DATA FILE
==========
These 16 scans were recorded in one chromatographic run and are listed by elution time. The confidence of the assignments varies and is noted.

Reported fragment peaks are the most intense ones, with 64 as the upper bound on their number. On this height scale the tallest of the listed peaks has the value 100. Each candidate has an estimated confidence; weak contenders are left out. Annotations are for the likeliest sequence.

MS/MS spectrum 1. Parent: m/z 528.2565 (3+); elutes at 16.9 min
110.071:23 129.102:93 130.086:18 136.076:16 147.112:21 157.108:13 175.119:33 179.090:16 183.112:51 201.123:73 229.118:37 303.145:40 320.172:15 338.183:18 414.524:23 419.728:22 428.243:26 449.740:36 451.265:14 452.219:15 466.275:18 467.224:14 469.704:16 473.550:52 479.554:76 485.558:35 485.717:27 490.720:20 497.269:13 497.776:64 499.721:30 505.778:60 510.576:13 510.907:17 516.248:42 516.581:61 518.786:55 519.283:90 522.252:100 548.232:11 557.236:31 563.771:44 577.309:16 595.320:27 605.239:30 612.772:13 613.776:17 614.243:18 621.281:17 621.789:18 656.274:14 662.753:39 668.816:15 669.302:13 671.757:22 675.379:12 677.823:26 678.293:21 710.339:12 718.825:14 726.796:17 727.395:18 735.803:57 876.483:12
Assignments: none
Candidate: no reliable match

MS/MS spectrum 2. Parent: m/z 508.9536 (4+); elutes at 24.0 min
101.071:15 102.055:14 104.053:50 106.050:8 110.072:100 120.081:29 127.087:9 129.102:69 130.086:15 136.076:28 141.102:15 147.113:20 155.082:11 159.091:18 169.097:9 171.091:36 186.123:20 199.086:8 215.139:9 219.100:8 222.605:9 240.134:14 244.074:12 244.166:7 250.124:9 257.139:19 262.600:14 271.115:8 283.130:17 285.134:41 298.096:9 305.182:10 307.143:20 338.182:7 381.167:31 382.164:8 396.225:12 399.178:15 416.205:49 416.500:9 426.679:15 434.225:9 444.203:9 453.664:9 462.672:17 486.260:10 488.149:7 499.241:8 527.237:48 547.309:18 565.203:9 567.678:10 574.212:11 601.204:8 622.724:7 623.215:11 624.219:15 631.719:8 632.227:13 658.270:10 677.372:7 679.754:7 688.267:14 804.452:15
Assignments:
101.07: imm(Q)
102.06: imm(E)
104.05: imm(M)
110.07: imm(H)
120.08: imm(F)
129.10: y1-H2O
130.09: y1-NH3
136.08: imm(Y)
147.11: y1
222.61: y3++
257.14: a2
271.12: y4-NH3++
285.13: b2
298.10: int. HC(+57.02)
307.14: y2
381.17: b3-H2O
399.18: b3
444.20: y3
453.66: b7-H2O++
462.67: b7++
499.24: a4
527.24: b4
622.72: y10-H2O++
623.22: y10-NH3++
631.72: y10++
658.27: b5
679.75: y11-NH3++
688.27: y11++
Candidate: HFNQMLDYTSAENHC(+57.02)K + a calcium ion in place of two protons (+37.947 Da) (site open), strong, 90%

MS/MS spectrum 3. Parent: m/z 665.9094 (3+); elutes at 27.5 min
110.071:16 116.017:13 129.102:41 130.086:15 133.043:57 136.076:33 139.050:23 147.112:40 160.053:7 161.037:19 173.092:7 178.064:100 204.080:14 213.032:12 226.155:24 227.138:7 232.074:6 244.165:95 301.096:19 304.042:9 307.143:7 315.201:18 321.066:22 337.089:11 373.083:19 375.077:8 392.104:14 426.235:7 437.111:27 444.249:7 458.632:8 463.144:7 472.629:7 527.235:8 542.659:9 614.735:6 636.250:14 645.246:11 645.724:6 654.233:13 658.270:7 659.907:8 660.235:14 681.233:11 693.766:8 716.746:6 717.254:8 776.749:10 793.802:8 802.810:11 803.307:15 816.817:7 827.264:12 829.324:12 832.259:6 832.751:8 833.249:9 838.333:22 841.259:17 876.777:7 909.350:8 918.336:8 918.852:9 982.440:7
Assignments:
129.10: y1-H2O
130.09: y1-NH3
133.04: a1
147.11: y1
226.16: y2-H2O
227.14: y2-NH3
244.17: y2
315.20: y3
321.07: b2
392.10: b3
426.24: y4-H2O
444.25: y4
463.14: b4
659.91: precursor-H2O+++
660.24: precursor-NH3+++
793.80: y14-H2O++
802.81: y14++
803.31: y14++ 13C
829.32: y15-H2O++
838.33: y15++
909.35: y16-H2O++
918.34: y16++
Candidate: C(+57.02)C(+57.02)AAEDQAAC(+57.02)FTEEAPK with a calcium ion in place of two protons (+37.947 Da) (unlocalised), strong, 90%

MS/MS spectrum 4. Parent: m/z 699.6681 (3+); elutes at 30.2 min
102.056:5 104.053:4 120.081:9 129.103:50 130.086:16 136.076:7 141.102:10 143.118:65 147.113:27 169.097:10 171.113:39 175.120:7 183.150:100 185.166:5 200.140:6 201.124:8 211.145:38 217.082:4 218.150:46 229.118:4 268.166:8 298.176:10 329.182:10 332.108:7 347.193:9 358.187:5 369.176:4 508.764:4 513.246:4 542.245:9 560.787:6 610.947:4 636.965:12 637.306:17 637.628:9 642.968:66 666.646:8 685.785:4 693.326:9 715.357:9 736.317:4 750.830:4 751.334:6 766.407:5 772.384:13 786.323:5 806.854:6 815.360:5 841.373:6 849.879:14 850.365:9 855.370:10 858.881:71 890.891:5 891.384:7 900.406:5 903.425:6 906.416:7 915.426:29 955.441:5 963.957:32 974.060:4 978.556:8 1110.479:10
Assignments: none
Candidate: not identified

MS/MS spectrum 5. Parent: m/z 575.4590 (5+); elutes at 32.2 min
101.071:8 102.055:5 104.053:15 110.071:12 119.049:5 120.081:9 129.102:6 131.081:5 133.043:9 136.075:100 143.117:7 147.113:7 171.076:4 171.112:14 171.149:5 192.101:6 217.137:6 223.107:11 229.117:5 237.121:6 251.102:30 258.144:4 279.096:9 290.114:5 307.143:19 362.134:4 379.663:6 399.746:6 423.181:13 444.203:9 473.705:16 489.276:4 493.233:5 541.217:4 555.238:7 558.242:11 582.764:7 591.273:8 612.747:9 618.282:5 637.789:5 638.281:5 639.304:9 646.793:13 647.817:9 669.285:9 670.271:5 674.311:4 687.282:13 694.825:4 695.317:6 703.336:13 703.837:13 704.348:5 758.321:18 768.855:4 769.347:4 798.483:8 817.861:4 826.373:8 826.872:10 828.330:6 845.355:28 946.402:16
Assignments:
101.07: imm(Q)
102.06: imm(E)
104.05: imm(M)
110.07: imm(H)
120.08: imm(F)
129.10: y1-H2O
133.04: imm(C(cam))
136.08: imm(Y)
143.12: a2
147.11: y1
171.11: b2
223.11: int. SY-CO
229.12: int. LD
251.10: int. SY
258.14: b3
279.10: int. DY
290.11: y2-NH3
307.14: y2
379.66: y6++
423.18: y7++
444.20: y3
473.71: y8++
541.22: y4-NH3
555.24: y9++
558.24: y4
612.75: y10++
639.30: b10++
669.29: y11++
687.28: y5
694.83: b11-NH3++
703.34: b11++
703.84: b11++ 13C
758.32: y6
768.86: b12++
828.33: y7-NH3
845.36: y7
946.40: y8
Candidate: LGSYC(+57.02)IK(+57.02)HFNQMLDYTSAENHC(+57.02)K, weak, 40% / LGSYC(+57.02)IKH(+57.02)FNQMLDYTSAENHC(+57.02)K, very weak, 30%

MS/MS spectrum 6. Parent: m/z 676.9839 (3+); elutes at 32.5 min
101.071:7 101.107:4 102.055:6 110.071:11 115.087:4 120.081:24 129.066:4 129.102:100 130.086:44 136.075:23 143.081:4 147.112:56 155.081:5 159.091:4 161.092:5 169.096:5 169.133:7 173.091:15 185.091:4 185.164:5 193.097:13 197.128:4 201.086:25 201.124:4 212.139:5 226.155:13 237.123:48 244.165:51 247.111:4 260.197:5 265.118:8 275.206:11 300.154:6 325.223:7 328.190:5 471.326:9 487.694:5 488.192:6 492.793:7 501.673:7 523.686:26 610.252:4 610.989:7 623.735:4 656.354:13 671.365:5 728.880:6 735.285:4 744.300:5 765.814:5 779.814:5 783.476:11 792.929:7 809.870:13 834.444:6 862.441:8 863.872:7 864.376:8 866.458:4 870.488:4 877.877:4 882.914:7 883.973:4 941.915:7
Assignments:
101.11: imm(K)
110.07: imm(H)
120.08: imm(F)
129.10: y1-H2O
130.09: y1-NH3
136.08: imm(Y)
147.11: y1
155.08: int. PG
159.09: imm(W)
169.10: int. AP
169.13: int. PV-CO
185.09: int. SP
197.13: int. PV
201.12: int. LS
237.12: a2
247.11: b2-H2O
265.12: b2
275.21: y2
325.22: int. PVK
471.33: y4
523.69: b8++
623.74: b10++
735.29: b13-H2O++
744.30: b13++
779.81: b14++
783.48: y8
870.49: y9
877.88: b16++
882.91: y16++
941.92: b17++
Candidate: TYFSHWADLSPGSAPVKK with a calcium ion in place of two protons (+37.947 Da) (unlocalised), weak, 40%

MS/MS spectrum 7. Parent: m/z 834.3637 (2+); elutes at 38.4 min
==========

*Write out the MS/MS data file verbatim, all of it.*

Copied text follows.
These 16 scans were recorded in one chromatographic run and are listed by elution time. The confidence of the assignments varies and is noted.

Reported fragment peaks are the most intense ones, with 64 as the upper bound on their number. On this height scale the tallest of the listed peaks has the value 100. Each candidate has an estimated confidence; weak contenders are left out. Annotations are for the likeliest sequence.

MS/MS spectrum 1. Parent: m/z 528.2565 (3+); elutes at 16.9 min
110.071:23 129.102:93 130.086:18 136.076:16 147.112:21 157.108:13 175.119:33 179.090:16 183.112:51 201.123:73 229.118:37 303.145:40 320.172:15 338.183:18 414.524:23 419.728:22 428.243:26 449.740:36 451.265:14 452.219:15 466.275:18 467.224:14 469.704:16 473.550:52 479.554:76 485.558:35 485.717:27 490.720:20 497.269:13 497.776:64 499.721:30 505.778:60 510.576:13 510.907:17 516.248:42 516.581:61 518.786:55 519.283:90 522.252:100 548.232:11 557.236:31 563.771:44 577.309:16 595.320:27 605.239:30 612.772:13 613.776:17 614.243:18 621.281:17 621.789:18 656.274:14 662.753:39 668.816:15 669.302:13 671.757:22 675.379:12 677.823:26 678.293:21 710.339:12 718.825:14 726.796:17 727.395:18 735.803:57 876.483:12
Assignments: none
Candidate: no reliable match

MS/MS spectrum 2. Parent: m/z 508.9536 (4+); elutes at 24.0 min
101.071:15 102.055:14 104.053:50 106.050:8 110.072:100 120.081:29 127.087:9 129.102:69 130.086:15 136.076:28 141.102:15 147.113:20 155.082:11 159.091:18 169.097:9 171.091:36 186.123:20 199.086:8 215.139:9 219.100:8 222.605:9 240.134:14 244.074:12 244.166:7 250.124:9 257.139:19 262.600:14 271.115:8 283.130:17 285.134:41 298.096:9 305.182:10 307.143:20 338.182:7 381.167:31 382.164:8 396.225:12 399.178:15 416.205:49 416.500:9 426.679:15 434.225:9 444.203:9 453.664:9 462.672:17 486.260:10 488.149:7 499.241:8 527.237:48 547.309:18 565.203:9 567.678:10 574.212:11 601.204:8 622.724:7 623.215:11 624.219:15 631.719:8 632.227:13 658.270:10 677.372:7 679.754:7 688.267:14 804.452:15
Assignments:
101.07: imm(Q)
102.06: imm(E)
104.05: imm(M)
110.07: imm(H)
120.08: imm(F)
129.10: y1-H2O
130.09: y1-NH3
136.08: imm(Y)
147.11: y1
222.61: y3++
257.14: a2
271.12: y4-NH3++
285.13: b2
298.10: int. HC(+57.02)
307.14: y2
381.17: b3-H2O
399.18: b3
444.20: y3
453.66: b7-H2O++
462.67: b7++
499.24: a4
527.24: b4
622.72: y10-H2O++
623.22: y10-NH3++
631.72: y10++
658.27: b5
679.75: y11-NH3++
688.27: y11++
Candidate: HFNQMLDYTSAENHC(+57.02)K + a calcium ion in place of two protons (+37.947 Da) (site open), strong, 90%

MS/MS spectrum 3. Parent: m/z 665.9094 (3+); elutes at 27.5 min
110.071:16 116.017:13 129.102:41 130.086:15 133.043:57 136.076:33 139.050:23 147.112:40 160.053:7 161.037:19 173.092:7 178.064:100 204.080:14 213.032:12 226.155:24 227.138:7 232.074:6 244.165:95 301.096:19 304.042:9 307.143:7 315.201:18 321.066:22 337.089:11 373.083:19 375.077:8 392.104:14 426.235:7 437.111:27 444.249:7 458.632:8 463.144:7 472.629:7 527.235:8 542.659:9 614.735:6 636.250:14 645.246:11 645.724:6 654.233:13 658.270:7 659.907:8 660.235:14 681.233:11 693.766:8 716.746:6 717.254:8 776.749:10 793.802:8 802.810:11 803.307:15 816.817:7 827.264:12 829.324:12 832.259:6 832.751:8 833.249:9 838.333:22 841.259:17 876.777:7 909.350:8 918.336:8 918.852:9 982.440:7
Assignments:
129.10: y1-H2O
130.09: y1-NH3
133.04: a1
147.11: y1
226.16: y2-H2O
227.14: y2-NH3
244.17: y2
315.20: y3
321.07: b2
392.10: b3
426.24: y4-H2O
444.25: y4
463.14: b4
659.91: precursor-H2O+++
660.24: precursor-NH3+++
793.80: y14-H2O++
802.81: y14++
803.31: y14++ 13C
829.32: y15-H2O++
838.33: y15++
909.35: y16-H2O++
918.34: y16++
Candidate: C(+57.02)C(+57.02)AAEDQAAC(+57.02)FTEEAPK with a calcium ion in place of two protons (+37.947 Da) (unlocalised), strong, 90%

MS/MS spectrum 4. Parent: m/z 699.6681 (3+); elutes at 30.2 min
102.056:5 104.053:4 120.081:9 129.103:50 130.086:16 136.076:7 141.102:10 143.118:65 147.113:27 169.097:10 171.113:39 175.120:7 183.150:100 185.166:5 200.140:6 201.124:8 211.145:38 217.082:4 218.150:46 229.118:4 268.166:8 298.176:10 329.182:10 332.108:7 347.193:9 358.187:5 369.176:4 508.764:4 513.246:4 542.245:9 560.787:6 610.947:4 636.965:12 637.306:17 637.628:9 642.968:66 666.646:8 685.785:4 693.326:9 715.357:9 736.317:4 750.830:4 751.334:6 766.407:5 772.384:13 786.323:5 806.854:6 815.360:5 841.373:6 849.879:14 850.365:9 855.370:10 858.881:71 890.891:5 891.384:7 900.406:5 903.425:6 906.416:7 915.426:29 955.441:5 963.957:32 974.060:4 978.556:8 1110.479:10
Assignments: none
Candidate: not identified

MS/MS spectrum 5. Parent: m/z 575.4590 (5+); elutes at 32.2 min
101.071:8 102.055:5 104.053:15 110.071:12 119.049:5 120.081:9 129.102:6 131.081:5 133.043:9 136.075:100 143.117:7 147.113:7 171.076:4 171.112:14 171.149:5 192.101:6 217.137:6 223.107:11 229.117:5 237.121:6 251.102:30 258.144:4 279.096:9 290.114:5 307.143:19 362.134:4 379.663:6 399.746:6 423.181:13 444.203:9 473.705:16 489.276:4 493.233:5 541.217:4 555.238:7 558.242:11 582.764:7 591.273:8 612.747:9 618.282:5 637.789:5 638.281:5 639.304:9 646.793:13 647.817:9 669.285:9 670.271:5 674.311:4 687.282:13 694.825:4 695.317:6 703.336:13 703.837:13 704.348:5 758.321:18 768.855:4 769.347:4 798.483:8 817.861:4 826.373:8 826.872:10 828.330:6 845.355:28 946.402:16
Assignments:
101.07: imm(Q)
102.06: imm(E)
104.05: imm(M)
110.07: imm(H)
120.08: imm(F)
129.10: y1-H2O
133.04: imm(C(cam))
136.08: imm(Y)
143.12: a2
147.11: y1
171.11: b2
223.11: int. SY-CO
229.12: int. LD
251.10: int. SY
258.14: b3
279.10: int. DY
290.11: y2-NH3
307.14: y2
379.66: y6++
423.18: y7++
444.20: y3
473.71: y8++
541.22: y4-NH3
555.24: y9++
558.24: y4
612.75: y10++
639.30: b10++
669.29: y11++
687.28: y5
694.83: b11-NH3++
703.34: b11++
703.84: b11++ 13C
758.32: y6
768.86: b12++
828.33: y7-NH3
845.36: y7
946.40: y8
Candidate: LGSYC(+57.02)IK(+57.02)HFNQMLDYTSAENHC(+57.02)K, weak, 40% / LGSYC(+57.02)IKH(+57.02)FNQMLDYTSAENHC(+57.02)K, very weak, 30%

MS/MS spectrum 6. Parent: m/z 676.9839 (3+); elutes at 32.5 min
101.071:7 101.107:4 102.055:6 110.071:11 115.087:4 120.081:24 129.066:4 129.102:100 130.086:44 136.075:23 143.081:4 147.112:56 155.081:5 159.091:4 161.092:5 169.096:5 169.133:7 173.091:15 185.091:4 185.164:5 193.097:13 197.128:4 201.086:25 201.124:4 212.139:5 226.155:13 237.123:48 244.165:51 247.111:4 260.197:5 265.118:8 275.206:11 300.154:6 325.223:7 328.190:5 471.326:9 487.694:5 488.192:6 492.793:7 501.673:7 523.686:26 610.252:4 610.989:7 623.735:4 656.354:13 671.365:5 728.880:6 735.285:4 744.300:5 765.814:5 779.814:5 783.476:11 792.929:7 809.870:13 834.444:6 862.441:8 863.872:7 864.376:8 866.458:4 870.488:4 877.877:4 882.914:7 883.973:4 941.915:7
Assignments:
101.11: imm(K)
110.07: imm(H)
120.08: imm(F)
129.10: y1-H2O
130.09: y1-NH3
136.08: imm(Y)
147.11: y1
155.08: int. PG
159.09: imm(W)
169.10: int. AP
169.13: int. PV-CO
185.09: int. SP
197.13: int. PV
201.12: int. LS
237.12: a2
247.11: b2-H2O
265.12: b2
275.21: y2
325.22: int. PVK
471.33: y4
523.69: b8++
623.74: b10++
735.29: b13-H2O++
744.30: b13++
779.81: b14++
783.48: y8
870.49: y9
877.88: b16++
882.91: y16++
941.92: b17++
Candidate: TYFSHWADLSPGSAPVKK with a calcium ion in place of two protons (+37.947 Da) (unlocalised), weak, 40%

MS/MS spectrum 7. Parent: m/z 834.3637 (2+); elutes at 38.4 min